With his wife running behind him in ninety-five mile an hour winds warning him to stop and come back, Steinbeck fights his way out into the water, holding onto the piles of the pier that is now four feet under. “My boat cried and whined against the piles, and plunged like a frightened calf. Then I jumped and fumbled my way aboard her. For the first time in my life I had a knife when I needed it. The bracketing wayward boats were pushing Eleyne against the pier. I cut anchor line and tow line and kicked them free, and they blew ashore on the mud bank...Under ordinary conditions I can barely pull [the] anchor up with both hands in a calm. But everything went right this time. I edged over the hook and it tipped up and freed its spades. Then I lifted it clear of the bottom and nosed into the wind and gave it throttle and we headed into that goddamn wind and gained on it...A hundred yards offshore, I let the hook go and it plunged down and grabbed bottom, and the Fayre Eleyne straightened and raised her bow and seemed to sigh with relief.”
His boat safe, the aging writer is now a hundred yards offshore with no way to get back but to swim with the wind, fortunately, at his back. “I saw a piece of branch go skidding by and simply jumped in after it. There was no danger. If I could keep my head up I had to blow ashore, but I admit the half-Wellington rubber boots I wore got pretty heavy. It couldn’t have been more than three minutes before I grounded and that other Fayre Eleyne [his wife] and a neighbor pulled me out. It was only then that I began to shake all over...”
And this dangerous prologue seems to set the ominous mood in which he undertook much of the rest of the trip. To my mind, throughout the book, even this fine writer’s great craft couldn’t keep me from feeling an underlying desperation. What pushed him to organize the trip in the first place, and what impelled him to more or less follow some sort of itinerary to some sort of end was the same emotion that caused him to skim over places that ordinary travel writers—those cheeky travel guide reporters who, when you tell them that you’ve spent the day hiking to the top of Mount X are wont to ask if you actually reached “the cross at the top and did you sign the book in the box in the niche underneath it?”—would have chided him for “missing”. It was the same thing too that permitted him to re-chart his course as he went (giving himself a break and steering clear of chaos whenever the all-too-familiar feeling of panic tightened in his throat and chest). After all, it was his journey, his and Charley’s, and no one else’s, and Charley was game to go wherever, as long as it meant being with his master.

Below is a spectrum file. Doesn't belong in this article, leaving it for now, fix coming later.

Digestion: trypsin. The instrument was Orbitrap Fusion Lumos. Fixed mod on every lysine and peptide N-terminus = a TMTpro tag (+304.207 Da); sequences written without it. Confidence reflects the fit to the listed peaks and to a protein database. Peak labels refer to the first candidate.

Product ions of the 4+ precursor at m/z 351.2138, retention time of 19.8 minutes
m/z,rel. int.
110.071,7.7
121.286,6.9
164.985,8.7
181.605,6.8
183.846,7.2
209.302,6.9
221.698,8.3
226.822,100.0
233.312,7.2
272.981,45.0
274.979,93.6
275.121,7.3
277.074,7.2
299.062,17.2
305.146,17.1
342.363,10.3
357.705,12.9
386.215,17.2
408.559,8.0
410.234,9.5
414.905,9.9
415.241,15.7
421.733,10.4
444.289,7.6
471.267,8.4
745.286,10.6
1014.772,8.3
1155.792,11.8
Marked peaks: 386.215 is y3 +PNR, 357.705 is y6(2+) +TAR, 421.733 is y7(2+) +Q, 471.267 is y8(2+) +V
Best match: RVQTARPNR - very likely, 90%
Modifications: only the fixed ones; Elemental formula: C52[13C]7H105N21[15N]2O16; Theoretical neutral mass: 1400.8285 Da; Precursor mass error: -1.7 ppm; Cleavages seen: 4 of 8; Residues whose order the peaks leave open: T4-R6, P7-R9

Steinbeck’s wife, Elaine, said it best when asked about Travels with Charley. “This trip across America was just something John had to do,” she is quoted as saying. “And he had to go alone. He wanted to prove to himself that he was not an old man, that he could take control of his life, could drive himself, and could learn things again.”
Steinbeck's camper, Rocinante
No passage hints at a Steinbeck grown claustrophobic at the prospect of old age as much as when he finally finds solace in the vast open expanses of Montana:  I am in love with Montana. For other states I have admiration, respect, recognition, even some affection, but with Montana it is love, and it’s difficult to analyze love when you’re in it...It seemed to me that the frantic bustle of America was not in Montana. Its people did not seem afraid of shadows in a John Birch Society sense. The calm of the mountains and the rolling grasslands had got into the inhabitants. It was hunting season when I drove through the state. The men I talked to seemed to me not moved to a riot of seasonal slaughter but simply to be going out to kill edible meat....[I]t seemed to me that the towns were places to live in rather than nervous hives. People had time to pause in their occupations to undertake the passing art of neighborliness.”
And then Steinbeck adds, tellingly: “I found I did not rush through the towns to get them over with. I even found things I had to buy to make myself linger. In Billings I bought a hat, in Livingston a jacket, in Butte a rifle I didn’t particularly need, a Remington bolt-action .22, secondhand but in beautiful condition. Then I found a telescope sight I had to have, and waited while it was mounted on the rifle, and in the process got to know everyone in the shop and any customers who entered. With the gun in a vise and the bolt out, we zeroed the new sight on a chimney three blocks away, and later when I got to shooting the little gun I found no reason to change it. I spent a good part of a morning at this, mostly because I wanted to stay...Of all the states it is my favorite and my love.”
There is a feeling, then, at least to my mind, of the author’s—above all—refusing to let anything interrupt his need to deal with his crisis, to flee from stress and impending illness—he’d been suffering occasional dizzy spells and numbness in his fingertips later attributed to a series of minor strokes—to eschew anyone else’s agenda, to answer the call to keep moving, to simply be on the road, to run away, perhaps from himself and his own desperate thoughts.
But in the end, what readers of all ages are left with is an unusual and extraordinary portrait of the United States from the point of view of a major talent and authentic man who has known much better days—his own and those of his country—and who, while unwilling to overly criticize the changing reality, provides a clear vision of trends the results of which we are witnessing today. In short, a writer who set out to rediscover himself ended up, against all odds, actually discovering the changing face of America and remembering what once was all-important but was now being left behind.